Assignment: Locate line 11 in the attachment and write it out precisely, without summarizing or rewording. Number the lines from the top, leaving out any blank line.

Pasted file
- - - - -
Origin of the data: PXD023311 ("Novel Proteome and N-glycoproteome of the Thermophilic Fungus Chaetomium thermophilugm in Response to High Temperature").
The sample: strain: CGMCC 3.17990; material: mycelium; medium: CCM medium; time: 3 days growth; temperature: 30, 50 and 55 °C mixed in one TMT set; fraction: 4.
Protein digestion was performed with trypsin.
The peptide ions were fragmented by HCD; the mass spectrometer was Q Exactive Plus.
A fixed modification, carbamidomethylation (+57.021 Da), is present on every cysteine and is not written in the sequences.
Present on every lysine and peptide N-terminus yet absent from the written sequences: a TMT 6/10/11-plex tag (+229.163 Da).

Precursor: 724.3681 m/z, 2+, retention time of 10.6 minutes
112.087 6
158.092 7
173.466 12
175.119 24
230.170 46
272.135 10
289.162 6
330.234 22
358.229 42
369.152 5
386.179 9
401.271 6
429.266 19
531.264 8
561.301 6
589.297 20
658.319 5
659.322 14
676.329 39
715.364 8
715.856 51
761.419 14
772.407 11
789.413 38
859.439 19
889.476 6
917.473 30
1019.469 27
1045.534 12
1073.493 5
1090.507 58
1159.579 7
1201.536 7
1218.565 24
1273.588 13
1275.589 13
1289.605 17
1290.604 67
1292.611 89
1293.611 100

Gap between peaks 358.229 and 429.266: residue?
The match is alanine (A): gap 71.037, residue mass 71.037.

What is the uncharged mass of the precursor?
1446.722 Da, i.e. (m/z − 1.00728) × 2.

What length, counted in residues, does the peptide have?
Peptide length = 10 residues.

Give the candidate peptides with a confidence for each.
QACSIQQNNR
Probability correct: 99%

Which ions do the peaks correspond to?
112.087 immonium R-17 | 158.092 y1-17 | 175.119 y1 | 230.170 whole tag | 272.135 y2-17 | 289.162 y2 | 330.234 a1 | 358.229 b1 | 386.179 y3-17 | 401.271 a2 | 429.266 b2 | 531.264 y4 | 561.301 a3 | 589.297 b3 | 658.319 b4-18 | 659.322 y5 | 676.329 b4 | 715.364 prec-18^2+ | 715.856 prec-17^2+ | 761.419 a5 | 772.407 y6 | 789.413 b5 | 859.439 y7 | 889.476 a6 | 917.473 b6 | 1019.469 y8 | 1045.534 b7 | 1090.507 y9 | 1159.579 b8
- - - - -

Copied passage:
175.119 24